The legacy of FromSoftware’s Souls series is not defined just by the amazing games that its made up of, but also the subgenre that has been given life thanks to its very existence: the soulslike. To celebrate this sub-genre (and to whet our appetite for the upcoming Elden Ring, of course) we’ve rounded up our top 10 favorite soulslikes of all time.
Now, defining exactly what constitutes a souls-like game is a bit tricky, because there’s a lot of core elements of Souls games, but for the purpose of this video, here are the key things that a game must have to be a soulslike:
- Punishing consequences for death
- Souls, or a similar currency gained by defeating enemies that is integral to character progression and can be lost upon death.
- Methodical combat, typically tied to a stamina meter
- Checkpoints that reset the world.
Top 10 Soulslikes
Also, we’re gonna keep this list FromSoftware free. This is a list of the best soulslikes, not the best Souls games – and yes, we’re including Sekiro and Bloodborne under that banner, too. Now that we got all of that out of the way, check out the video/gallery above, or scroll down for the full list!
Arguably the first game to directly crib the mechanics and feel of Dark Souls, Lords of The Fallen applies the genre’s hallmark stick-and-move combat to a more conventional, loot-driven action RPG. Though it doesn’t test your mettle quite the same way as its masochistic inspiration, but its riff on the bonfire system – which lets you bank experience at checkpoints when you reset the world or keep it on you to earn more via a multiplier that increases with every enemy you slay – tests and tempts players in its own way.
Don’t underestimate Code Vein for being “anime Dark Souls.” Bandai Namco’s post-apocalyptic sci-fantasy vampire adventure brings deliciously brutal combat and some mechanical interesting twists.
Switching classes and experimenting with lots of weapons and playstyle is strongly encouraged. You can (and are basically expected to) play the whole game as part of a duo with either a friend or an AI companion who backs you up through hectic battles that are tough enough for two.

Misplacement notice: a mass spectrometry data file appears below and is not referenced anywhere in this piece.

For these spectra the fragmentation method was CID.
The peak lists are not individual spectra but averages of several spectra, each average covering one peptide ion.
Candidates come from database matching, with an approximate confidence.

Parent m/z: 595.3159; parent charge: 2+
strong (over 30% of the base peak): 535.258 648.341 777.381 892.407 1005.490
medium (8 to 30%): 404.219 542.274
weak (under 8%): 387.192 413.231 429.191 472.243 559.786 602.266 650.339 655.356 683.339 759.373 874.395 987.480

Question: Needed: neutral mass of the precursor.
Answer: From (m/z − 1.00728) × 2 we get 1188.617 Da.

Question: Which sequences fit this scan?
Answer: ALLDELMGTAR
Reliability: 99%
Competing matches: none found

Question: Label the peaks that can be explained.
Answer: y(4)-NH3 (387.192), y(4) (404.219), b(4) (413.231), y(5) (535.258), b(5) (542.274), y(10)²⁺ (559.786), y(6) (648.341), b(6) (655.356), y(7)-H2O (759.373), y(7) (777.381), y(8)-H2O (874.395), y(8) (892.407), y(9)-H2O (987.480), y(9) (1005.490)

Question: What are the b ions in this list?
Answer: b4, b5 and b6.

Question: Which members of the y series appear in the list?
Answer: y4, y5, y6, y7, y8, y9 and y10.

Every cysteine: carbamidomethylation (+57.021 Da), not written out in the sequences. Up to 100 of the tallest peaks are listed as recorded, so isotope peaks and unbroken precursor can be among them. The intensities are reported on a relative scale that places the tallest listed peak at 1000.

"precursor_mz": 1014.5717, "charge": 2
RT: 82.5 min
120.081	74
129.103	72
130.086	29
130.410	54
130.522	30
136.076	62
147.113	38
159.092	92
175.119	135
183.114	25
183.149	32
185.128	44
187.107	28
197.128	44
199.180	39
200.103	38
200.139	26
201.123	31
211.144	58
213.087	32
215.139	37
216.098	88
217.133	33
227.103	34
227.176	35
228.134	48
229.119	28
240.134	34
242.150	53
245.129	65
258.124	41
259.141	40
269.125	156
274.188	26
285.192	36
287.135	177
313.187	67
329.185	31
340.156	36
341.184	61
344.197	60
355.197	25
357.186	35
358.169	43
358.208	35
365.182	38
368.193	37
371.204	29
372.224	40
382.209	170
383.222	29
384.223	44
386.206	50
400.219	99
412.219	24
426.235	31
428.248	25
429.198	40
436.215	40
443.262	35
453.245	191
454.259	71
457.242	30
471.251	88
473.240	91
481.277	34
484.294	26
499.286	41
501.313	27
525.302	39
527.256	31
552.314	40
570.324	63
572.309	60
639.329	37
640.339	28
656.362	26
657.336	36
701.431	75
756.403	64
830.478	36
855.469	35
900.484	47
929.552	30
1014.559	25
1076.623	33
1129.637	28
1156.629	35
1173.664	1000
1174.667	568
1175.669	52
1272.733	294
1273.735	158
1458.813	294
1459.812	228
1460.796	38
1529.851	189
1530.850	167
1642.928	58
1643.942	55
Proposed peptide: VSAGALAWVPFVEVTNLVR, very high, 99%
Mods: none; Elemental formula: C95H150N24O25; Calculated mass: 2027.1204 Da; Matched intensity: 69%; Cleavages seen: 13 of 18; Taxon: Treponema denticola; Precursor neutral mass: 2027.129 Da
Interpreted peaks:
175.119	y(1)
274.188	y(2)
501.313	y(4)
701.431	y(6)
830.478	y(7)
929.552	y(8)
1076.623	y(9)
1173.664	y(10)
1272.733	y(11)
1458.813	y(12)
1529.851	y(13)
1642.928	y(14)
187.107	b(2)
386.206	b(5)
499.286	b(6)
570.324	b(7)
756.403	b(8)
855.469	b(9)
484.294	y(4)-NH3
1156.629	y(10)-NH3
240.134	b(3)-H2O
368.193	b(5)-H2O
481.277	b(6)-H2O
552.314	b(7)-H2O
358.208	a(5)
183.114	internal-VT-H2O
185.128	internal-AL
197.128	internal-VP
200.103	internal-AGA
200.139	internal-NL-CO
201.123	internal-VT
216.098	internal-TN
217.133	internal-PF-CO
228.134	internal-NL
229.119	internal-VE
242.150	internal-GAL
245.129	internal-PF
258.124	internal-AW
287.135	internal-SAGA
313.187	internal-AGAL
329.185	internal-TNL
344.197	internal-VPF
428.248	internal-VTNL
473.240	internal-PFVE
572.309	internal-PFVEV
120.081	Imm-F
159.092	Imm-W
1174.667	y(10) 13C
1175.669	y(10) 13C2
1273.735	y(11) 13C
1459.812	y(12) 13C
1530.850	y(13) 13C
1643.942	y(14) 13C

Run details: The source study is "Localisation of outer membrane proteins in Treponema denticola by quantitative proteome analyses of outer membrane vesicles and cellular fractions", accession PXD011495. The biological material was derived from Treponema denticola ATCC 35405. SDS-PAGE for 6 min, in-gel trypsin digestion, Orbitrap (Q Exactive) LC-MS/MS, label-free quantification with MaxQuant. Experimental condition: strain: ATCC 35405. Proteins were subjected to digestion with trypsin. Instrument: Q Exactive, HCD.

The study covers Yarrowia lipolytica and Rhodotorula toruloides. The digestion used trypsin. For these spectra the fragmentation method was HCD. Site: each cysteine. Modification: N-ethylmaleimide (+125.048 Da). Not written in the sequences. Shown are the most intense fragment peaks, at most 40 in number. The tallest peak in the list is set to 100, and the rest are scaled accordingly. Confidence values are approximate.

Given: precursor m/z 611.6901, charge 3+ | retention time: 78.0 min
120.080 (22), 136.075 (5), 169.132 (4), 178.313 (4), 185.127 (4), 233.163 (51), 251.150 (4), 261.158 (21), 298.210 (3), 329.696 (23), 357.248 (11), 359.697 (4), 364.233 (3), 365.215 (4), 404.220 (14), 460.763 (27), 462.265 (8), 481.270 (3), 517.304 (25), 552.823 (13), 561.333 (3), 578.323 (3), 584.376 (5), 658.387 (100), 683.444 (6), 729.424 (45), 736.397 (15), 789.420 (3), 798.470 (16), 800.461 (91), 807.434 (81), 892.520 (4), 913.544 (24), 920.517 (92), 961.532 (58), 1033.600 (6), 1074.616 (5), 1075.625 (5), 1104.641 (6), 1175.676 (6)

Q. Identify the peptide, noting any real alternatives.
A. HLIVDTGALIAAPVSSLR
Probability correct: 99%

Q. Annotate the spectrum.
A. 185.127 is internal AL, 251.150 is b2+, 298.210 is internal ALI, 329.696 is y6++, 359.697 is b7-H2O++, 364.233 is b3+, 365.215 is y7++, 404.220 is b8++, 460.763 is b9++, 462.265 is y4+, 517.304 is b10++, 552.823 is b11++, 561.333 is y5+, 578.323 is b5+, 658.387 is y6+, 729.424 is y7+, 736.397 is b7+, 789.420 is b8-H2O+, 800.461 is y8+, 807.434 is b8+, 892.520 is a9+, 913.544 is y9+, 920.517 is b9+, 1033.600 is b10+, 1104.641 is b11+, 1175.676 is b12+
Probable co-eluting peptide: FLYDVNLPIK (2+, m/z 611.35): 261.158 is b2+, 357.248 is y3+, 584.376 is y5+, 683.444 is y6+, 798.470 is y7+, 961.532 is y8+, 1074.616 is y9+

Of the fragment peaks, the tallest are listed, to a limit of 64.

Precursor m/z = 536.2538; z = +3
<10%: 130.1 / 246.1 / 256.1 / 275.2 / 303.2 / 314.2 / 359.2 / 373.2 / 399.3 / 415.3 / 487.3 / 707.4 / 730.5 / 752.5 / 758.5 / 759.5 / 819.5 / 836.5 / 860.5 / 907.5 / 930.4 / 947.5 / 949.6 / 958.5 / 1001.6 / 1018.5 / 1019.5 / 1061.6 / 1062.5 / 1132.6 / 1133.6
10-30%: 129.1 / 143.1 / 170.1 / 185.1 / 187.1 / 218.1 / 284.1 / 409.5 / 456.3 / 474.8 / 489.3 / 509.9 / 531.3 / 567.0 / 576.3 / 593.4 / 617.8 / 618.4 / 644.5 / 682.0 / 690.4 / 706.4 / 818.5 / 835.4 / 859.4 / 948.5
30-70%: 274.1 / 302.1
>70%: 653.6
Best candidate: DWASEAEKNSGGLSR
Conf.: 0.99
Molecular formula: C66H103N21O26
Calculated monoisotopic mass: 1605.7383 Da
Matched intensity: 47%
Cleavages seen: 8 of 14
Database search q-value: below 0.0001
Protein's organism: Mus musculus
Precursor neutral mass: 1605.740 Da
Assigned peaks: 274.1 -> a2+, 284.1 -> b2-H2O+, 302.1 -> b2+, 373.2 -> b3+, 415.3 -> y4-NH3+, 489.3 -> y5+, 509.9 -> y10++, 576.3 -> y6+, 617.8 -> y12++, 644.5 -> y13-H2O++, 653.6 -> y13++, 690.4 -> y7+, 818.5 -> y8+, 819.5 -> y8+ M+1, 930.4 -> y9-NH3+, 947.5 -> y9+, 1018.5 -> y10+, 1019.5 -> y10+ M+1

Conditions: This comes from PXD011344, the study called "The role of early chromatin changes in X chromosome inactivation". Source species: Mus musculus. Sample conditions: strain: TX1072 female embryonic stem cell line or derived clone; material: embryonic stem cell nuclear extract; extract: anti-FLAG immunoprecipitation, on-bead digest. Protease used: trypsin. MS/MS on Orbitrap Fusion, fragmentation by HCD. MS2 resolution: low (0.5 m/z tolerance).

Each Darksiders game has been a different flavor of hack and slash, with the first game being largely influenced by The Legend of Zelda and the second being a mixture of a variety of character action games with Diablo inspired loot. But Darksiders 3 was a soulslike through and through. Though its combat is not tied to a stamina meter, something generally intrinsic to the soulslike genre, it is still nonetheless the same style of methodical and deliberate combat that is exceptionally punishing for every mistake. Darksiders 3 also stands out from the rest of the soulslike genre thanks to the lingering influence of The Legend of Zelda that carries over from prior games. There’s a larger emphasis on puzzles and environmental problem solving than is typical within the genre, making it an interesting departure despite its firmly established soulslike roots.
Mortal Shell is shorter and less complex than many of the best soulslikes, but it has two unique mechanics that really make it stand out. You control a ghost who possesses the corpses of different warriors with different weapons and abilities, and you can charge up a block by “hardening” your corpse shell, so you can take a hit while attacking and not get hurt. Its spooky vibe and stress-inducing combat channels the Souls games that inspired it. It doesn’t get more “Souls-like” than this.
One of the more defining and weirdly endearing characteristics of a great soulslike is how obtuse it is in how it reveals its enemies, items, and story as it slowly unfolds. 2018’s Ashen from studio A44 and Annapurna Interactive is just the right amount of obtuse to inspire players to inch forth through its treacherous, minimalist world. Ashen is tough, unforgiving, and brilliantly stripped down to the core DNA of what makes a soulslike tick. Sure, most of its characters barely have feet, or even faces, and the art direction feels deliberately stripped down and cel-shaded compared to its grizzled and lavish Soulsborne bigger brothers, but all of that just makes it feel so much more haunting, austere, and isolating. Not too isolating, though, because Ashen really clicks in passive co-op multiplayer where friends can team up to explore – and subsequently die in – its sprawling, eerie world together.